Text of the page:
Security and risk
Among the greatest advantages of modern technology are its user-friendliness, and its cost efficiency, made possible by cloud computing. Cloud computing eliminates the need for on-site servers and brings significant data-processing and storage advantages. Cloud service providers will also keep the hardware and software updated, bringing down implementation and maintenance costs.
However, SMEs need to consider the downside to cloud computing – which mainly involve security and data protection. By storing data in the cloud, SMEs lose control of it, leaving potentially sensitive information open to compromise by competitors, mischief-makers or just bad luck.
Many SMEs think that hackers won’t bother going after their data, but in fact hackers are starting to see them as the low-hanging fruit. And as companies collect ever-larger volumes of information on their customers, data protection law is catching up at both State and EU level. SMEs must pay close attention to risk management and legal compliance when negotiating their cloud computing contract.
Before any business decides to invest in any new technology system, they must think about who’s going to use it. Do they have the capability to quickly learn new technical skills? Who’s going to train them? While fewer business technology systems require a PhD in programming, SMEs must ensure that they’ve the resources to train staff in the new technology – otherwise there’s little point in making the investment in the first place. And considering the speed at which technology is changing, this is not going to be a once-off activity.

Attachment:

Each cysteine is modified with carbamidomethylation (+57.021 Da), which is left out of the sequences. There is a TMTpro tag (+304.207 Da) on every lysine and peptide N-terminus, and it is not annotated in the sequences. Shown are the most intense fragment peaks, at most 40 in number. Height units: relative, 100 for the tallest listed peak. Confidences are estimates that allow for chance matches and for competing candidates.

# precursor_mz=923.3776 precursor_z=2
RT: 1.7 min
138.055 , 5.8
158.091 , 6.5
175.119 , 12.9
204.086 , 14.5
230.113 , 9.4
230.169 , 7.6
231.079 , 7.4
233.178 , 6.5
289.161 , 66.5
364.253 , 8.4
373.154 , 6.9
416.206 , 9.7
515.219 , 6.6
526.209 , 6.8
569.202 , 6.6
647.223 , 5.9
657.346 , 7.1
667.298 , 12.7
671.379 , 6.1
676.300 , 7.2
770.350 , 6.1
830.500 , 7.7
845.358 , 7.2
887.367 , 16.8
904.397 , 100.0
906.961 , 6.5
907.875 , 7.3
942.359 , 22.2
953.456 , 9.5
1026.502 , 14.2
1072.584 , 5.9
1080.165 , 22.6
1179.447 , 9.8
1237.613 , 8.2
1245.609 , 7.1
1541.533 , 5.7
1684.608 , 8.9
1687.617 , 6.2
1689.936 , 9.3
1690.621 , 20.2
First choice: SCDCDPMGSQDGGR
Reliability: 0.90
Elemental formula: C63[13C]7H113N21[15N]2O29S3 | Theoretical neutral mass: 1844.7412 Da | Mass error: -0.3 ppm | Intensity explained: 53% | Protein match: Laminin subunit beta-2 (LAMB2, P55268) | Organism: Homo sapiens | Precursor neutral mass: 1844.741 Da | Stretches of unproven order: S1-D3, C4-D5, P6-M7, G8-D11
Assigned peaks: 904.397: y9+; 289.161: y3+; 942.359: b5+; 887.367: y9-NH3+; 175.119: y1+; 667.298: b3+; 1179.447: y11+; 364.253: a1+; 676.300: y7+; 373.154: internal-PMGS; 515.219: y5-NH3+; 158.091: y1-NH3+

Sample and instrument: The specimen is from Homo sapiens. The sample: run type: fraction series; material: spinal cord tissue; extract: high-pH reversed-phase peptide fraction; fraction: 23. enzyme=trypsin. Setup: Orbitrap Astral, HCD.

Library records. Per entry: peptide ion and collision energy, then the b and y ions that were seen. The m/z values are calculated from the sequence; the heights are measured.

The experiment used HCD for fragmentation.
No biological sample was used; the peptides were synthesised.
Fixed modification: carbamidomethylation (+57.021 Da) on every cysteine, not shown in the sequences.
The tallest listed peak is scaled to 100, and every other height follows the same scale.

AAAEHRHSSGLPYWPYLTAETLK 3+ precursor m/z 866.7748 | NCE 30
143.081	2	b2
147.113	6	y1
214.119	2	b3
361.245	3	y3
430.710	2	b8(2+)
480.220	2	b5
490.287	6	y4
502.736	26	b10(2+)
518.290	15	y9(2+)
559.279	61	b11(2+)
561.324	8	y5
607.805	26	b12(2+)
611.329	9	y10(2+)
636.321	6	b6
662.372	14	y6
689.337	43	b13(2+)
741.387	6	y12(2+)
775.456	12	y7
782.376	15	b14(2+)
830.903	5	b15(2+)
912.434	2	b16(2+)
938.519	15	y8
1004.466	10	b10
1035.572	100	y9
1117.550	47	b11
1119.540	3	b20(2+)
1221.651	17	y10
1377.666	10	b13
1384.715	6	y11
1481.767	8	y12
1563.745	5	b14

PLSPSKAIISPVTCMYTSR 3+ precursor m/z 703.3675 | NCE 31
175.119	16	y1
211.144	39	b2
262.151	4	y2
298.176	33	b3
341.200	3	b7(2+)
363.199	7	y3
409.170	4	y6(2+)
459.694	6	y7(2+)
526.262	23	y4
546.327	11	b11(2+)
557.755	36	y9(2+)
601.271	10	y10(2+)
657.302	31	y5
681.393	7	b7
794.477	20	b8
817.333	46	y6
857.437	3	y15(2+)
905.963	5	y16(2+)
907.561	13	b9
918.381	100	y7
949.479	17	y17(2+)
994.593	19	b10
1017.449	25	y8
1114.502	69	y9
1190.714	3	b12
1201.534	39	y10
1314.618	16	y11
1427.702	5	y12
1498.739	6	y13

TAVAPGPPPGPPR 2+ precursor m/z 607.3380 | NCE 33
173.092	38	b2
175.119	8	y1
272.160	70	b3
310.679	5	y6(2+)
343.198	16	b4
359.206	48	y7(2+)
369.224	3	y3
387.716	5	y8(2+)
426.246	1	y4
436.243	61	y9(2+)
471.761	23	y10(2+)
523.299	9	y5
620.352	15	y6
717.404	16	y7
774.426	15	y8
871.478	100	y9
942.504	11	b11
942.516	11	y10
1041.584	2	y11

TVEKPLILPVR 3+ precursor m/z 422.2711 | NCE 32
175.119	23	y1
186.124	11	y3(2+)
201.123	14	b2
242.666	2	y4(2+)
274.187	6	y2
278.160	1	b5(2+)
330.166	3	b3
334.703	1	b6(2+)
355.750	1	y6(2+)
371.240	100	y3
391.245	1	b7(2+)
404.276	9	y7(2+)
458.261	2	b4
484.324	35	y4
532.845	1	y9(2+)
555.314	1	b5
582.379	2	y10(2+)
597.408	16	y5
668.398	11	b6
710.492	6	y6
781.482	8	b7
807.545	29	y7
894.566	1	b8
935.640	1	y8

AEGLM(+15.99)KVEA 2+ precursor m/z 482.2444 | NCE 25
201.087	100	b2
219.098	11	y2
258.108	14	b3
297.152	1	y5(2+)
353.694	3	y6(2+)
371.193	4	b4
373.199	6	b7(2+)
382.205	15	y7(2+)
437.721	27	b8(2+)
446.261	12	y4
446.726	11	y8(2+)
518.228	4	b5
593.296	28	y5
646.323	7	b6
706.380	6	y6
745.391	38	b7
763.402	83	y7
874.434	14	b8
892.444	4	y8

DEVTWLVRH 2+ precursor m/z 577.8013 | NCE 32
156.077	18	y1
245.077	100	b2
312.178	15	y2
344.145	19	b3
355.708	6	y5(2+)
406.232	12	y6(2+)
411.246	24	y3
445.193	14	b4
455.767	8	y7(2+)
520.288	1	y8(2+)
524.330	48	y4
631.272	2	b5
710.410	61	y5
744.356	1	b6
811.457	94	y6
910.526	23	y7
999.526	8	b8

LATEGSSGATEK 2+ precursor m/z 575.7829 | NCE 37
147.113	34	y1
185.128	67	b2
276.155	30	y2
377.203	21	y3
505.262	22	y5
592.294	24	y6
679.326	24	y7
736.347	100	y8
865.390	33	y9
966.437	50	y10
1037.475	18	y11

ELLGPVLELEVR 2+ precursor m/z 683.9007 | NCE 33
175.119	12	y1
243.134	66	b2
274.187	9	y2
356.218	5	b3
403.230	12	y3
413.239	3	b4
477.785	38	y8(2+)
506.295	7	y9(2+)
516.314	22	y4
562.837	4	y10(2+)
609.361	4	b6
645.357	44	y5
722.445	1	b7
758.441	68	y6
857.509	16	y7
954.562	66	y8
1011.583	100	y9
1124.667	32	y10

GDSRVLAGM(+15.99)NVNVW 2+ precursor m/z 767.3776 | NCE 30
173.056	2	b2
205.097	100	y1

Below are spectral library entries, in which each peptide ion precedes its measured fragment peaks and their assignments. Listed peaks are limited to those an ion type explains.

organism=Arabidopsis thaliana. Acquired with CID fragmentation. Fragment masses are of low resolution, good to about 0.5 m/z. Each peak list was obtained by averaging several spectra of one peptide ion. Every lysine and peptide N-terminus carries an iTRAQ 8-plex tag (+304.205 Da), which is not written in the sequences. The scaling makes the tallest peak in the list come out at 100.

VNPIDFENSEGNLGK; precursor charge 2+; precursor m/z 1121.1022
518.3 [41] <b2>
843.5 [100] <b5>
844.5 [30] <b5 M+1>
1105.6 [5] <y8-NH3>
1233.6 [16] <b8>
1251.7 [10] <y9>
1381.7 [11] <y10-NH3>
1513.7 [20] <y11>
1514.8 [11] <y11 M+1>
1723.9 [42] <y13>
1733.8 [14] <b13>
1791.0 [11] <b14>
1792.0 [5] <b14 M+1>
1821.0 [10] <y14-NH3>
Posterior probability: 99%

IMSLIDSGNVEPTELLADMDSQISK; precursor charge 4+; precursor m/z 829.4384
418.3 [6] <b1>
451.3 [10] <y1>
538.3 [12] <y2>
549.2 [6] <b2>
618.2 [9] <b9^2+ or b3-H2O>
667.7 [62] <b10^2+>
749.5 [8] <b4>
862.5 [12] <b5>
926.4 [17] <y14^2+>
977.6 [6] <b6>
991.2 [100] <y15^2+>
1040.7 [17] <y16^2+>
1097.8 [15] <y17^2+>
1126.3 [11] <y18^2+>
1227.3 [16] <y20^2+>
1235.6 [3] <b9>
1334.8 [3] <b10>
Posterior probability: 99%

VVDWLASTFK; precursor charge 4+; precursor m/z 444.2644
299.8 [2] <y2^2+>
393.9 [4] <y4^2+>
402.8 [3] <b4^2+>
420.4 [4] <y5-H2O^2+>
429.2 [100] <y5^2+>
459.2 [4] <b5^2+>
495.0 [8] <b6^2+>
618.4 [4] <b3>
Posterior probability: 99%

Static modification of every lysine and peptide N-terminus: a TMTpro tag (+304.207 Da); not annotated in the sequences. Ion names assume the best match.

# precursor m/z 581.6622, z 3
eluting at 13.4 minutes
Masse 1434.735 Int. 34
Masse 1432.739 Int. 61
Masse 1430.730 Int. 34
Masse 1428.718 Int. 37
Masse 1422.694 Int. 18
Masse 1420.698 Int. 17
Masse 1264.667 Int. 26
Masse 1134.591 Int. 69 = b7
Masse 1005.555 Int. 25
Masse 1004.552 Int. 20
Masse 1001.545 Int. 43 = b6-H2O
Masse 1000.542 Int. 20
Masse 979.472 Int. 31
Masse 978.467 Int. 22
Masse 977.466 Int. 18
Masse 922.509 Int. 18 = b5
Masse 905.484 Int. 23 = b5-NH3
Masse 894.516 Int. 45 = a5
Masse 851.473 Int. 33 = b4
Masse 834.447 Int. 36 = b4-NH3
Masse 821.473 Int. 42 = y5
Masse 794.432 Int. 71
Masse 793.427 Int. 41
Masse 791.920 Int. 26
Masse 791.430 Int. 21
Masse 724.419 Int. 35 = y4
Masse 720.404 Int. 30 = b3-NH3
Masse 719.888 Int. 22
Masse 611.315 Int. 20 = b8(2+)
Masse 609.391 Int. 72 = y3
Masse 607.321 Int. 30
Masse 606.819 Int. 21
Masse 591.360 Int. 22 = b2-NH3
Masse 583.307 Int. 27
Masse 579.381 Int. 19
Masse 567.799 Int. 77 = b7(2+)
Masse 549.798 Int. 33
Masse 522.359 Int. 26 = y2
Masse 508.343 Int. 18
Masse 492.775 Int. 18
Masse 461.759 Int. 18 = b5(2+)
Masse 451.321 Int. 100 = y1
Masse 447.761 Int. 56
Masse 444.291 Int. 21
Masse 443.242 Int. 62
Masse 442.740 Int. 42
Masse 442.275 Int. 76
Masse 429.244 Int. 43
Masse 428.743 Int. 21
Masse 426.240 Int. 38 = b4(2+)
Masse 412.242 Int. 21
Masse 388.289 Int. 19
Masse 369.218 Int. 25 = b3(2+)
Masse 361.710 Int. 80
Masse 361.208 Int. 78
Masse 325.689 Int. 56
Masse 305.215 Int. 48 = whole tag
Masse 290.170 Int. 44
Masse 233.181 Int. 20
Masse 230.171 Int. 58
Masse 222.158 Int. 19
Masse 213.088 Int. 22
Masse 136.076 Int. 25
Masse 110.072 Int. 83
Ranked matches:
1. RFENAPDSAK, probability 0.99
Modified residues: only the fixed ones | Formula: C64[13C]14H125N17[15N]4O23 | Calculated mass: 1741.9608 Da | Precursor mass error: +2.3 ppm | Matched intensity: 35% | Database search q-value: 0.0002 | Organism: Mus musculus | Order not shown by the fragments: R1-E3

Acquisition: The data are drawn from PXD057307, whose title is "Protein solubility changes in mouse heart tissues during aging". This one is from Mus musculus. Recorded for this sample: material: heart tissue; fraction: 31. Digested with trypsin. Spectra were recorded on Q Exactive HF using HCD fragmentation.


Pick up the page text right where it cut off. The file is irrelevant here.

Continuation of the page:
SMEs should also design a security policy, and promote it among the staff when they’re up to speed on the systems. Ensure they are familiar with critical concerns such as data backup procedures or password protection. Many SMEs have suffered because their staff ignored, or were unaware of, security risks, but regular security training will mitigate this danger.
This security policy should be extended to social media too – even when SMEs are not using social media to promote their products and services, their employees are most definitely on it, and they need to know what is and is not allowed. There is a long list of brands and companies which have suffered severe harm because their staff were posting inappropriate material or sensitive company information, whether maliciously or otherwise.
There are many other concerns involved when considering a technology-driven shift in your business strategy, and they’ll undoubtedly depend on your business operations, your customer base, your staff’s competencies and your budgetary resources. Irish SMEs are catching up with the international trends of bringing tech to the heart of business – though research consistently highlights worrying lags in terms of ecommerce capabilities.
But while today’s powerful technologies can bring immense rewards for companies which apply them in the right areas and in the right ways, like anything else in business, the risks are ignored at peril.